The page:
This the most basic type of field effect transistor and is often just referred to simply as a FET. The term unipolar, refers to the fact that there is only one type of majority charge carrier involved in the current flow through the device. (Unlike the bipolar transistor, which involves the flow of both electrons and holes).
The FET has three terminals, the Source, the Gate and the Drain . The circuit symbol for an N channel FET is shown below. When a voltage is applied between the source and drain current will flow. However with a suitable voltage applied between the gate and source the current flowing from drain to source can be controlled, (similar to the way that the base current controls the collector current in a bipolar transistor). Therefore the FET, like the bipolar transistor, can be used both as a switch and as a signal amplifier. Each device has advantages and disadvantages compared to the other when used in these applications. We will consider these later, but first we will focus on how the FET operates. We will consider an N channel FET, however the same principles can be used to describe a P channel FET. The only differences are that holes are the current carriers in a P channel FET, (as opposed to electrons for the N channel FET) and the voltage between the gate and source have opposite polarity for each.
The operation of the FET is much simpler to understand than a bipolar transistor. This is described below and illustrated in the following diagrams.
Referring to the diagrams above, the gate terminal is actually in contact with both of the P type regions, however this connection is not shown in the diagrams. If a voltage is applied between the source and drain, then current will flow because the N channel between these two terminals provides a highly conductive path. However, when a voltage is applied between the gate and source ( VGS ) as shown, this will reverse bias the PN junctions. This extends the depletion layers and therefore reduces the cross sectional area of the conducting channel. This in turn would reduced the current flowing from drain to source ID. It is clear therefore, that by controlling VGS, we can control the current between the drain and source ID. The second diagram shows how the conducting channel is narrowed further when VGS is increased. If we continued to increase VGS then eventually ID will reduce to zero, when the depletion region extends completely across the N channel. The value of VGS that this occurs at is called the cut off voltage VGS(off).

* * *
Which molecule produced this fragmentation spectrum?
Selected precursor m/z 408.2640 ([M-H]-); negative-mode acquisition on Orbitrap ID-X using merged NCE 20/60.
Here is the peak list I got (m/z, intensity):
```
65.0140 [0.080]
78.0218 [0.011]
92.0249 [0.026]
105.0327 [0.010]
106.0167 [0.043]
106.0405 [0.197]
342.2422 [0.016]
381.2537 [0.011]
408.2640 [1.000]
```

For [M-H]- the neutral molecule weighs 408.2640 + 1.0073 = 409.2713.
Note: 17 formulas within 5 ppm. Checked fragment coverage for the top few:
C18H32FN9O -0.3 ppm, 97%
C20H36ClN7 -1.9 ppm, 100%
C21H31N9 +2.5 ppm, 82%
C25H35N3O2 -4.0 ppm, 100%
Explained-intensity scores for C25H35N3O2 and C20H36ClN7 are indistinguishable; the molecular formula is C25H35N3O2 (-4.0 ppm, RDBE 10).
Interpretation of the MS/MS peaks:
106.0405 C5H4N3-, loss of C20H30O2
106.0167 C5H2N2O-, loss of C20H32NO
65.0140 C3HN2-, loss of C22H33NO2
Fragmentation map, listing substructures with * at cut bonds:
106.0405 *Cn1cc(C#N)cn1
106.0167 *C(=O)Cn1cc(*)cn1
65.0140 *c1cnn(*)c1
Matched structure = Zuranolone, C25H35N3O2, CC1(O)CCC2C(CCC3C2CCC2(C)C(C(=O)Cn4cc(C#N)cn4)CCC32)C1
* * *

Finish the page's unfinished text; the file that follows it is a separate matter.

A P channel FET works in a similar manner except that holes are the majority current carriers involved and the polarity of VGS must be the opposite to that applied to an N channel. The circuit symbol for a P channel FET is shown below.
As described above, for a fixed drain to source voltage, ID will be at its greatest when VGS is zero. Then as VGS is increased, ID decreases reaching 0 at VGS(off). i.e. The application of VGS reduces the FETs conduction properties. A FET that behaves this way is called a depletion type FET.